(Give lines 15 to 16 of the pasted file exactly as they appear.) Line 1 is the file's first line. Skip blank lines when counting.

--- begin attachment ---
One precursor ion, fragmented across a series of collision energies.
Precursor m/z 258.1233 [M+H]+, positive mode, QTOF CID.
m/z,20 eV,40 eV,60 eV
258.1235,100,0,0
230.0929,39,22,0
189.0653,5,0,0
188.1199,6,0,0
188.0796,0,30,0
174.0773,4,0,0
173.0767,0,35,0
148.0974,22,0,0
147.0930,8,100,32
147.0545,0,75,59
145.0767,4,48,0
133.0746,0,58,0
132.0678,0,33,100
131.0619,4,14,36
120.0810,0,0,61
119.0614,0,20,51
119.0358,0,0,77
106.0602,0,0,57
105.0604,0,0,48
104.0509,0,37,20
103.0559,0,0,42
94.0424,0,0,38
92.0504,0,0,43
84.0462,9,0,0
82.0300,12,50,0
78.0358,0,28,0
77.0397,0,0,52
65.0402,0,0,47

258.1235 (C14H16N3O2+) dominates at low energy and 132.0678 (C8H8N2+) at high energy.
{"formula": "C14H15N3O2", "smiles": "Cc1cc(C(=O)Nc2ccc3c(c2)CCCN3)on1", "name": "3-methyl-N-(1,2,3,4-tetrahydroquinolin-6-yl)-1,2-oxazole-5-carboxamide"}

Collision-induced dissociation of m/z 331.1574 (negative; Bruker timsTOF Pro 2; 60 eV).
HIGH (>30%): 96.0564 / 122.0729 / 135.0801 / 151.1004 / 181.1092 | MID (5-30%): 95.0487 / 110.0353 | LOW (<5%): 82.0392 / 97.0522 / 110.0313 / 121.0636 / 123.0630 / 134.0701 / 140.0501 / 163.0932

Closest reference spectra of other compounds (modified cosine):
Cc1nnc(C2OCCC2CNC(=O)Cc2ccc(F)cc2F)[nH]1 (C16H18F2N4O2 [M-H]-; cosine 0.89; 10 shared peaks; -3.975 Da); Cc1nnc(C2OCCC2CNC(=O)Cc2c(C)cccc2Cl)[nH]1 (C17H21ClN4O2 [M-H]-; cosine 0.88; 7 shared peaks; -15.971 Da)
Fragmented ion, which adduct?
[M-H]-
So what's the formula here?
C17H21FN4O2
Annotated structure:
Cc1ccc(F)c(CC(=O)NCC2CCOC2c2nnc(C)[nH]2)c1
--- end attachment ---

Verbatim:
133.0746,0,58,0
132.0678,0,33,100